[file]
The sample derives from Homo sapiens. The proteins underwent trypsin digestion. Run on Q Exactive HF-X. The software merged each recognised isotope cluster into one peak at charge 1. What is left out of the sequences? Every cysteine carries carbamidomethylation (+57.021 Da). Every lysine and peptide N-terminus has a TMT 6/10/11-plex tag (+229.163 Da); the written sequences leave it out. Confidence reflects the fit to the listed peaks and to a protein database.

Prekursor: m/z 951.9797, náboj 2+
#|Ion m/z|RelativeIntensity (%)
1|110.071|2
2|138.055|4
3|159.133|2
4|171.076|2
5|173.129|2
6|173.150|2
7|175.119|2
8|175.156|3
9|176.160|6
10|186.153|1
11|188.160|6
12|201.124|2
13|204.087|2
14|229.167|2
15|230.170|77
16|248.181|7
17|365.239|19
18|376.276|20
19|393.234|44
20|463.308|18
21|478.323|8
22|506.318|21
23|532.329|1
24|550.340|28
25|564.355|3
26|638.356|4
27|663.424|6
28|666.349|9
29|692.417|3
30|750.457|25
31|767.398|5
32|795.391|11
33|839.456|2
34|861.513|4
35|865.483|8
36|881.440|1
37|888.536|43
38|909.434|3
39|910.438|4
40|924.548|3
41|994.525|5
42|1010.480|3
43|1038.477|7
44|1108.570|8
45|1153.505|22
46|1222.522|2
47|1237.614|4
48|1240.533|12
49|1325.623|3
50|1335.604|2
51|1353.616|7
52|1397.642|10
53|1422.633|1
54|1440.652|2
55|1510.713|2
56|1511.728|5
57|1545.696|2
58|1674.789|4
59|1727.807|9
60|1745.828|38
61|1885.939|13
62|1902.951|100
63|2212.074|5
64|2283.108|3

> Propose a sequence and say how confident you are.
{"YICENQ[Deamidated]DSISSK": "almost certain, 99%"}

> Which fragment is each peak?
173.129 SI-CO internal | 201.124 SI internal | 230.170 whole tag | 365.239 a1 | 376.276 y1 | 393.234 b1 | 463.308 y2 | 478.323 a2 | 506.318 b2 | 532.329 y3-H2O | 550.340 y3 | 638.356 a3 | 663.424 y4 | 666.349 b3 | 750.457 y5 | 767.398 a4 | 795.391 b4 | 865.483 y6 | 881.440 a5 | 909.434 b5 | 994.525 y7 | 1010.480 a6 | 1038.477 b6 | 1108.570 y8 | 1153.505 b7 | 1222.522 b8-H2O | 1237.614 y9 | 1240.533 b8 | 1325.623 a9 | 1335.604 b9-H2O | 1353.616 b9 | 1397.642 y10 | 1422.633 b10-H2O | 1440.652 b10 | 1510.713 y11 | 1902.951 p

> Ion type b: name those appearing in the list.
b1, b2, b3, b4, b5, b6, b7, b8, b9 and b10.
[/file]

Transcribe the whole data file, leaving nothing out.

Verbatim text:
The sample derives from Homo sapiens. The proteins underwent trypsin digestion. Run on Q Exactive HF-X. The software merged each recognised isotope cluster into one peak at charge 1. What is left out of the sequences? Every cysteine carries carbamidomethylation (+57.021 Da). Every lysine and peptide N-terminus has a TMT 6/10/11-plex tag (+229.163 Da); the written sequences leave it out. Confidence reflects the fit to the listed peaks and to a protein database.

Prekursor: m/z 951.9797, náboj 2+
#|Ion m/z|RelativeIntensity (%)
1|110.071|2
2|138.055|4
3|159.133|2
4|171.076|2
5|173.129|2
6|173.150|2
7|175.119|2
8|175.156|3
9|176.160|6
10|186.153|1
11|188.160|6
12|201.124|2
13|204.087|2
14|229.167|2
15|230.170|77
16|248.181|7
17|365.239|19
18|376.276|20
19|393.234|44
20|463.308|18
21|478.323|8
22|506.318|21
23|532.329|1
24|550.340|28
25|564.355|3
26|638.356|4
27|663.424|6
28|666.349|9
29|692.417|3
30|750.457|25
31|767.398|5
32|795.391|11
33|839.456|2
34|861.513|4
35|865.483|8
36|881.440|1
37|888.536|43
38|909.434|3
39|910.438|4
40|924.548|3
41|994.525|5
42|1010.480|3
43|1038.477|7
44|1108.570|8
45|1153.505|22
46|1222.522|2
47|1237.614|4
48|1240.533|12
49|1325.623|3
50|1335.604|2
51|1353.616|7
52|1397.642|10
53|1422.633|1
54|1440.652|2
55|1510.713|2
56|1511.728|5
57|1545.696|2
58|1674.789|4
59|1727.807|9
60|1745.828|38
61|1885.939|13
62|1902.951|100
63|2212.074|5
64|2283.108|3

> Propose a sequence and say how confident you are.
{"YICENQ[Deamidated]DSISSK": "almost certain, 99%"}

> Which fragment is each peak?
173.129 SI-CO internal | 201.124 SI internal | 230.170 whole tag | 365.239 a1 | 376.276 y1 | 393.234 b1 | 463.308 y2 | 478.323 a2 | 506.318 b2 | 532.329 y3-H2O | 550.340 y3 | 638.356 a3 | 663.424 y4 | 666.349 b3 | 750.457 y5 | 767.398 a4 | 795.391 b4 | 865.483 y6 | 881.440 a5 | 909.434 b5 | 994.525 y7 | 1010.480 a6 | 1038.477 b6 | 1108.570 y8 | 1153.505 b7 | 1222.522 b8-H2O | 1237.614 y9 | 1240.533 b8 | 1325.623 a9 | 1335.604 b9-H2O | 1353.616 b9 | 1397.642 y10 | 1422.633 b10-H2O | 1440.652 b10 | 1510.713 y11 | 1902.951 p

> Ion type b: name those appearing in the list.
b1, b2, b3, b4, b5, b6, b7, b8, b9 and b10.